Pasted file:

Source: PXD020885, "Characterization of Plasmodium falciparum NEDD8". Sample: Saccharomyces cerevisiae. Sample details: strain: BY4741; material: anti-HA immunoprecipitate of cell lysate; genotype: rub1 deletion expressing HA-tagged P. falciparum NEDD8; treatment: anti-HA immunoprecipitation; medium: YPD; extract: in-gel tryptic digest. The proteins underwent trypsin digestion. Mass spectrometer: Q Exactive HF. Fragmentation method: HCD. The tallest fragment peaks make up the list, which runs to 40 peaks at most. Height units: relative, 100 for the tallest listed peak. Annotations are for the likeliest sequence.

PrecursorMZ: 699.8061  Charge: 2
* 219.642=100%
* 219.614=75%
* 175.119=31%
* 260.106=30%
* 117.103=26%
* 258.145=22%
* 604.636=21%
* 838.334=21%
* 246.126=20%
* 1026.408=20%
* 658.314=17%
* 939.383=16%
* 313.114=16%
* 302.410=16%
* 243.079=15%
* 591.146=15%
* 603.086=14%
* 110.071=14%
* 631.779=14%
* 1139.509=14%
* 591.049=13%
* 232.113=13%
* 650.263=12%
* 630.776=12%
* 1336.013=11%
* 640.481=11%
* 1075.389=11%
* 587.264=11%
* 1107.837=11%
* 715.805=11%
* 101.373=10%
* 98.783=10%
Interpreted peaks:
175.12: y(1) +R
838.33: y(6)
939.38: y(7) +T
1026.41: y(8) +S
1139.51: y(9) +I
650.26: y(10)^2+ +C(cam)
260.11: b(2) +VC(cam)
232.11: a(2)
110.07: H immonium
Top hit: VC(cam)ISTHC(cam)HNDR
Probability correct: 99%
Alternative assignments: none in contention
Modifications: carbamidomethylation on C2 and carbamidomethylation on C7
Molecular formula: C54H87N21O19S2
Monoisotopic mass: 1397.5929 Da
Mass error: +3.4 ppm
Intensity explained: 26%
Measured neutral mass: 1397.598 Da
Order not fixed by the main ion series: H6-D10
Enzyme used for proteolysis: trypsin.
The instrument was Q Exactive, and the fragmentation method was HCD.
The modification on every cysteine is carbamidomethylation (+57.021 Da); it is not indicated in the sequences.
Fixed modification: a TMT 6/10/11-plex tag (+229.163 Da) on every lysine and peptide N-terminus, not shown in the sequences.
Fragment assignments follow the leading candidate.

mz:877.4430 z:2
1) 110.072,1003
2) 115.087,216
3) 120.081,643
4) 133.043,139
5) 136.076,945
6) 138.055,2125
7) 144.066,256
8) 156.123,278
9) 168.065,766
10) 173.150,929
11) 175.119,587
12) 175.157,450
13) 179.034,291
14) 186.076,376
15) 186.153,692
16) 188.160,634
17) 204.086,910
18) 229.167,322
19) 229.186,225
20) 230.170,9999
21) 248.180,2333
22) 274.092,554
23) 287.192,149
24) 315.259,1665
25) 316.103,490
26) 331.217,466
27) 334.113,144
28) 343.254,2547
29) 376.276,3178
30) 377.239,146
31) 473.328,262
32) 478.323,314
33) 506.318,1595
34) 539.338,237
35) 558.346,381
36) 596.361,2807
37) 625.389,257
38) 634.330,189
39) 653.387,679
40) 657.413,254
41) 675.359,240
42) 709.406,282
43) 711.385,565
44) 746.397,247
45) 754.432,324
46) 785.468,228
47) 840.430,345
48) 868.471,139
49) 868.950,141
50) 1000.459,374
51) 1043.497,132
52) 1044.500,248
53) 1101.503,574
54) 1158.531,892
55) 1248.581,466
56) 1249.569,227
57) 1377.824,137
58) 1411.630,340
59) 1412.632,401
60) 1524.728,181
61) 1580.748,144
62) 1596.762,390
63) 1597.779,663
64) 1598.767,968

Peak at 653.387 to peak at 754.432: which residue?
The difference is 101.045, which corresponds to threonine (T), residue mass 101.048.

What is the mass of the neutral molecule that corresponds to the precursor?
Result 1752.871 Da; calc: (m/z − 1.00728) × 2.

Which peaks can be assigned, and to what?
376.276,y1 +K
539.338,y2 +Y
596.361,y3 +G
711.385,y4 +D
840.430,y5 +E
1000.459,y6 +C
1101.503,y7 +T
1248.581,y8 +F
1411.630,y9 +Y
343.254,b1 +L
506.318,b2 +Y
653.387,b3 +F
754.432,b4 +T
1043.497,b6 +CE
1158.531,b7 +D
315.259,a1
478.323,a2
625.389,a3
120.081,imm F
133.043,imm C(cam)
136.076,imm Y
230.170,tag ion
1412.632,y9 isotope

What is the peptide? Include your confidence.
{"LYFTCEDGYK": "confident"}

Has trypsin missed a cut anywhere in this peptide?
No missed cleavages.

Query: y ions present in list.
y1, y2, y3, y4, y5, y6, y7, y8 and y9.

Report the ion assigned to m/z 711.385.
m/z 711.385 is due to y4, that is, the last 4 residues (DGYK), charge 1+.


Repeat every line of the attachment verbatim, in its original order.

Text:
Source: PXD020885, "Characterization of Plasmodium falciparum NEDD8". Sample: Saccharomyces cerevisiae. Sample details: strain: BY4741; material: anti-HA immunoprecipitate of cell lysate; genotype: rub1 deletion expressing HA-tagged P. falciparum NEDD8; treatment: anti-HA immunoprecipitation; medium: YPD; extract: in-gel tryptic digest. The proteins underwent trypsin digestion. Mass spectrometer: Q Exactive HF. Fragmentation method: HCD. The tallest fragment peaks make up the list, which runs to 40 peaks at most. Height units: relative, 100 for the tallest listed peak. Annotations are for the likeliest sequence.

PrecursorMZ: 699.8061  Charge: 2
* 219.642=100%
* 219.614=75%
* 175.119=31%
* 260.106=30%
* 117.103=26%
* 258.145=22%
* 604.636=21%
* 838.334=21%
* 246.126=20%
* 1026.408=20%
* 658.314=17%
* 939.383=16%
* 313.114=16%
* 302.410=16%
* 243.079=15%
* 591.146=15%
* 603.086=14%
* 110.071=14%
* 631.779=14%
* 1139.509=14%
* 591.049=13%
* 232.113=13%
* 650.263=12%
* 630.776=12%
* 1336.013=11%
* 640.481=11%
* 1075.389=11%
* 587.264=11%
* 1107.837=11%
* 715.805=11%
* 101.373=10%
* 98.783=10%
Interpreted peaks:
175.12: y(1) +R
838.33: y(6)
939.38: y(7) +T
1026.41: y(8) +S
1139.51: y(9) +I
650.26: y(10)^2+ +C(cam)
260.11: b(2) +VC(cam)
232.11: a(2)
110.07: H immonium
Top hit: VC(cam)ISTHC(cam)HNDR
Probability correct: 99%
Alternative assignments: none in contention
Modifications: carbamidomethylation on C2 and carbamidomethylation on C7
Molecular formula: C54H87N21O19S2
Monoisotopic mass: 1397.5929 Da
Mass error: +3.4 ppm
Intensity explained: 26%
Measured neutral mass: 1397.598 Da
Order not fixed by the main ion series: H6-D10
Enzyme used for proteolysis: trypsin.
The instrument was Q Exactive, and the fragmentation method was HCD.
The modification on every cysteine is carbamidomethylation (+57.021 Da); it is not indicated in the sequences.
Fixed modification: a TMT 6/10/11-plex tag (+229.163 Da) on every lysine and peptide N-terminus, not shown in the sequences.
Fragment assignments follow the leading candidate.

mz:877.4430 z:2
1) 110.072,1003
2) 115.087,216
3) 120.081,643
4) 133.043,139
5) 136.076,945
6) 138.055,2125
7) 144.066,256
8) 156.123,278
9) 168.065,766
10) 173.150,929
11) 175.119,587
12) 175.157,450
13) 179.034,291
14) 186.076,376
15) 186.153,692
16) 188.160,634
17) 204.086,910
18) 229.167,322
19) 229.186,225
20) 230.170,9999
21) 248.180,2333
22) 274.092,554
23) 287.192,149
24) 315.259,1665
25) 316.103,490
26) 331.217,466
27) 334.113,144
28) 343.254,2547
29) 376.276,3178
30) 377.239,146
31) 473.328,262
32) 478.323,314
33) 506.318,1595
34) 539.338,237
35) 558.346,381
36) 596.361,2807
37) 625.389,257
38) 634.330,189
39) 653.387,679
40) 657.413,254
41) 675.359,240
42) 709.406,282
43) 711.385,565
44) 746.397,247
45) 754.432,324
46) 785.468,228
47) 840.430,345
48) 868.471,139
49) 868.950,141
50) 1000.459,374
51) 1043.497,132
52) 1044.500,248
53) 1101.503,574
54) 1158.531,892
55) 1248.581,466
56) 1249.569,227
57) 1377.824,137
58) 1411.630,340
59) 1412.632,401
60) 1524.728,181
61) 1580.748,144
62) 1596.762,390
63) 1597.779,663
64) 1598.767,968

Peak at 653.387 to peak at 754.432: which residue?
The difference is 101.045, which corresponds to threonine (T), residue mass 101.048.

What is the mass of the neutral molecule that corresponds to the precursor?
Result 1752.871 Da; calc: (m/z − 1.00728) × 2.

Which peaks can be assigned, and to what?
376.276,y1 +K
539.338,y2 +Y
596.361,y3 +G
711.385,y4 +D
840.430,y5 +E
1000.459,y6 +C
1101.503,y7 +T
1248.581,y8 +F
1411.630,y9 +Y
343.254,b1 +L
506.318,b2 +Y
653.387,b3 +F
754.432,b4 +T
1043.497,b6 +CE
1158.531,b7 +D
315.259,a1
478.323,a2
625.389,a3
120.081,imm F
133.043,imm C(cam)
136.076,imm Y
230.170,tag ion
1412.632,y9 isotope

What is the peptide? Include your confidence.
{"LYFTCEDGYK": "confident"}

Has trypsin missed a cut anywhere in this peptide?
No missed cleavages.

Query: y ions present in list.
y1, y2, y3, y4, y5, y6, y7, y8 and y9.

Report the ion assigned to m/z 711.385.
m/z 711.385 is due to y4, that is, the last 4 residues (DGYK), charge 1+.